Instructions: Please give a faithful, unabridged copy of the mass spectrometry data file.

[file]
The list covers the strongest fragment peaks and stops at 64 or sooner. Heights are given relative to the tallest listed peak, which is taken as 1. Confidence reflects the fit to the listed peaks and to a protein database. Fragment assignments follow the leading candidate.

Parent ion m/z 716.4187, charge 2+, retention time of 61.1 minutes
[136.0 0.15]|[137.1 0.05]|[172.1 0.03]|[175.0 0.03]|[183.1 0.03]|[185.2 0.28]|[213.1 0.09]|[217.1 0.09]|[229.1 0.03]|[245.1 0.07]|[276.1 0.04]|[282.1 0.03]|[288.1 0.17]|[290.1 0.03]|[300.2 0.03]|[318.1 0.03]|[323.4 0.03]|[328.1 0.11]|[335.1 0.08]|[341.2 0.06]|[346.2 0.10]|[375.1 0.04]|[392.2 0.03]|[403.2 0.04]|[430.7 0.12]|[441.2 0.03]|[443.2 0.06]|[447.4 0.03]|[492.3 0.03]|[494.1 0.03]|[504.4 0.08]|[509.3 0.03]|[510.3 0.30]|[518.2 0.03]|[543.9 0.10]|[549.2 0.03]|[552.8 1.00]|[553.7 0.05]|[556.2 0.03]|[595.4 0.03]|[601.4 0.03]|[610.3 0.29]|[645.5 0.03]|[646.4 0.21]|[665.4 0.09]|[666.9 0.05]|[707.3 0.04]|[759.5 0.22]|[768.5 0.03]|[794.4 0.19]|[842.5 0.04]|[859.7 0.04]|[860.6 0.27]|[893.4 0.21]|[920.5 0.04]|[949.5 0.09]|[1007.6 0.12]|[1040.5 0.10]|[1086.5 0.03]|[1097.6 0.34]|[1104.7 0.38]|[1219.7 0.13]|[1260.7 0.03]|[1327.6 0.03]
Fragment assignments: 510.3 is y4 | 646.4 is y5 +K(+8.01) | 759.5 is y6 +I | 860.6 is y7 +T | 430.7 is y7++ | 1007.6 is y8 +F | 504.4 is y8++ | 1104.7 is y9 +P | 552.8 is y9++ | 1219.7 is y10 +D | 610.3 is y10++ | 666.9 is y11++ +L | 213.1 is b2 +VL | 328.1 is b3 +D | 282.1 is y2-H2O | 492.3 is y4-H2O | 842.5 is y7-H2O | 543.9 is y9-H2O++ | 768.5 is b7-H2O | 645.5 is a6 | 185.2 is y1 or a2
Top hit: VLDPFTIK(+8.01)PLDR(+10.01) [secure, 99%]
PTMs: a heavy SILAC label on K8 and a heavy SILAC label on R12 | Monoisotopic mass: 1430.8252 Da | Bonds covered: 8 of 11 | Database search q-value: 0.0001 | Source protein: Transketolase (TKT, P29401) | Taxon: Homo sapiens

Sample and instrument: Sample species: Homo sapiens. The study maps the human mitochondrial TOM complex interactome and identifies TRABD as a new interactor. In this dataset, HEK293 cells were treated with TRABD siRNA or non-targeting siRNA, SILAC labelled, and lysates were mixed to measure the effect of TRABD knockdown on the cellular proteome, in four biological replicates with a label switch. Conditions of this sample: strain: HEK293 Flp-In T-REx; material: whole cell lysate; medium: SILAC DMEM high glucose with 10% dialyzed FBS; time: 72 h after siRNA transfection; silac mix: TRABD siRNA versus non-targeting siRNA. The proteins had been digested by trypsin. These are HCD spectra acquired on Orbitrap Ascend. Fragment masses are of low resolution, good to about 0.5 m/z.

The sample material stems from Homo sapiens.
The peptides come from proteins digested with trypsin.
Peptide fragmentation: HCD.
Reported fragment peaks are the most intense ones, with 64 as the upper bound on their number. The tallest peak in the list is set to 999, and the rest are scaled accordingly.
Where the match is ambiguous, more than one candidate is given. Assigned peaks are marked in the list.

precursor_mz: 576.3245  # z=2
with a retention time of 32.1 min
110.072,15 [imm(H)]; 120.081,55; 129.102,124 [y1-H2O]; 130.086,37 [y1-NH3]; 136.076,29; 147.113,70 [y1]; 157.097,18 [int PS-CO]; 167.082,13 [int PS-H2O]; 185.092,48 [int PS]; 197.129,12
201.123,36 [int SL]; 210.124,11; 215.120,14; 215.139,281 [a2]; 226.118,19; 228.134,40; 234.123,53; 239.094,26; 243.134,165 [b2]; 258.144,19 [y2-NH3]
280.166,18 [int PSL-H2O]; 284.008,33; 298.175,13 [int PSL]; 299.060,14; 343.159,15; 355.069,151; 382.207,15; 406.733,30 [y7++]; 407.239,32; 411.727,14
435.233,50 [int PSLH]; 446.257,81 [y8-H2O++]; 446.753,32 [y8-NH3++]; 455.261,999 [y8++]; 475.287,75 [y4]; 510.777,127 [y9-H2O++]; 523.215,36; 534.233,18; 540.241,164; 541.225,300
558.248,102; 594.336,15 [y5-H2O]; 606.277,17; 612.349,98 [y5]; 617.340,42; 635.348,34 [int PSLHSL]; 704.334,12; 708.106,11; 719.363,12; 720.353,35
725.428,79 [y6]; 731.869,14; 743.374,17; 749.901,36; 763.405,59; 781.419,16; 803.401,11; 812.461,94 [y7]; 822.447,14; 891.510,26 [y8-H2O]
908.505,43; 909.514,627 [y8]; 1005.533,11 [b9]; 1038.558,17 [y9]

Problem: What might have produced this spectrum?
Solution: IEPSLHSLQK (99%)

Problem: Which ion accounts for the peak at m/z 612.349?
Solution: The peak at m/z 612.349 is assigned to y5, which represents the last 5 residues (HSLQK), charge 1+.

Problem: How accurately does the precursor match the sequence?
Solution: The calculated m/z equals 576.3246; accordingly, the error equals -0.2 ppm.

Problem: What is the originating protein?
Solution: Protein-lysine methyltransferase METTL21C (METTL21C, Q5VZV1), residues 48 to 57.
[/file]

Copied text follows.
The list covers the strongest fragment peaks and stops at 64 or sooner. Heights are given relative to the tallest listed peak, which is taken as 1. Confidence reflects the fit to the listed peaks and to a protein database. Fragment assignments follow the leading candidate.

Parent ion m/z 716.4187, charge 2+, retention time of 61.1 minutes
[136.0 0.15]|[137.1 0.05]|[172.1 0.03]|[175.0 0.03]|[183.1 0.03]|[185.2 0.28]|[213.1 0.09]|[217.1 0.09]|[229.1 0.03]|[245.1 0.07]|[276.1 0.04]|[282.1 0.03]|[288.1 0.17]|[290.1 0.03]|[300.2 0.03]|[318.1 0.03]|[323.4 0.03]|[328.1 0.11]|[335.1 0.08]|[341.2 0.06]|[346.2 0.10]|[375.1 0.04]|[392.2 0.03]|[403.2 0.04]|[430.7 0.12]|[441.2 0.03]|[443.2 0.06]|[447.4 0.03]|[492.3 0.03]|[494.1 0.03]|[504.4 0.08]|[509.3 0.03]|[510.3 0.30]|[518.2 0.03]|[543.9 0.10]|[549.2 0.03]|[552.8 1.00]|[553.7 0.05]|[556.2 0.03]|[595.4 0.03]|[601.4 0.03]|[610.3 0.29]|[645.5 0.03]|[646.4 0.21]|[665.4 0.09]|[666.9 0.05]|[707.3 0.04]|[759.5 0.22]|[768.5 0.03]|[794.4 0.19]|[842.5 0.04]|[859.7 0.04]|[860.6 0.27]|[893.4 0.21]|[920.5 0.04]|[949.5 0.09]|[1007.6 0.12]|[1040.5 0.10]|[1086.5 0.03]|[1097.6 0.34]|[1104.7 0.38]|[1219.7 0.13]|[1260.7 0.03]|[1327.6 0.03]
Fragment assignments: 510.3 is y4 | 646.4 is y5 +K(+8.01) | 759.5 is y6 +I | 860.6 is y7 +T | 430.7 is y7++ | 1007.6 is y8 +F | 504.4 is y8++ | 1104.7 is y9 +P | 552.8 is y9++ | 1219.7 is y10 +D | 610.3 is y10++ | 666.9 is y11++ +L | 213.1 is b2 +VL | 328.1 is b3 +D | 282.1 is y2-H2O | 492.3 is y4-H2O | 842.5 is y7-H2O | 543.9 is y9-H2O++ | 768.5 is b7-H2O | 645.5 is a6 | 185.2 is y1 or a2
Top hit: VLDPFTIK(+8.01)PLDR(+10.01) [secure, 99%]
PTMs: a heavy SILAC label on K8 and a heavy SILAC label on R12 | Monoisotopic mass: 1430.8252 Da | Bonds covered: 8 of 11 | Database search q-value: 0.0001 | Source protein: Transketolase (TKT, P29401) | Taxon: Homo sapiens

Sample and instrument: Sample species: Homo sapiens. The study maps the human mitochondrial TOM complex interactome and identifies TRABD as a new interactor. In this dataset, HEK293 cells were treated with TRABD siRNA or non-targeting siRNA, SILAC labelled, and lysates were mixed to measure the effect of TRABD knockdown on the cellular proteome, in four biological replicates with a label switch. Conditions of this sample: strain: HEK293 Flp-In T-REx; material: whole cell lysate; medium: SILAC DMEM high glucose with 10% dialyzed FBS; time: 72 h after siRNA transfection; silac mix: TRABD siRNA versus non-targeting siRNA. The proteins had been digested by trypsin. These are HCD spectra acquired on Orbitrap Ascend. Fragment masses are of low resolution, good to about 0.5 m/z.

The sample material stems from Homo sapiens.
The peptides come from proteins digested with trypsin.
Peptide fragmentation: HCD.
Reported fragment peaks are the most intense ones, with 64 as the upper bound on their number. The tallest peak in the list is set to 999, and the rest are scaled accordingly.
Where the match is ambiguous, more than one candidate is given. Assigned peaks are marked in the list.

precursor_mz: 576.3245  # z=2
with a retention time of 32.1 min
110.072,15 [imm(H)]; 120.081,55; 129.102,124 [y1-H2O]; 130.086,37 [y1-NH3]; 136.076,29; 147.113,70 [y1]; 157.097,18 [int PS-CO]; 167.082,13 [int PS-H2O]; 185.092,48 [int PS]; 197.129,12
201.123,36 [int SL]; 210.124,11; 215.120,14; 215.139,281 [a2]; 226.118,19; 228.134,40; 234.123,53; 239.094,26; 243.134,165 [b2]; 258.144,19 [y2-NH3]
280.166,18 [int PSL-H2O]; 284.008,33; 298.175,13 [int PSL]; 299.060,14; 343.159,15; 355.069,151; 382.207,15; 406.733,30 [y7++]; 407.239,32; 411.727,14
435.233,50 [int PSLH]; 446.257,81 [y8-H2O++]; 446.753,32 [y8-NH3++]; 455.261,999 [y8++]; 475.287,75 [y4]; 510.777,127 [y9-H2O++]; 523.215,36; 534.233,18; 540.241,164; 541.225,300
558.248,102; 594.336,15 [y5-H2O]; 606.277,17; 612.349,98 [y5]; 617.340,42; 635.348,34 [int PSLHSL]; 704.334,12; 708.106,11; 719.363,12; 720.353,35
725.428,79 [y6]; 731.869,14; 743.374,17; 749.901,36; 763.405,59; 781.419,16; 803.401,11; 812.461,94 [y7]; 822.447,14; 891.510,26 [y8-H2O]
908.505,43; 909.514,627 [y8]; 1005.533,11 [b9]; 1038.558,17 [y9]

Problem: What might have produced this spectrum?
Solution: IEPSLHSLQK (99%)

Problem: Which ion accounts for the peak at m/z 612.349?
Solution: The peak at m/z 612.349 is assigned to y5, which represents the last 5 residues (HSLQK), charge 1+.

Problem: How accurately does the precursor match the sequence?
Solution: The calculated m/z equals 576.3246; accordingly, the error equals -0.2 ppm.

Problem: What is the originating protein?
Solution: Protein-lysine methyltransferase METTL21C (METTL21C, Q5VZV1), residues 48 to 57.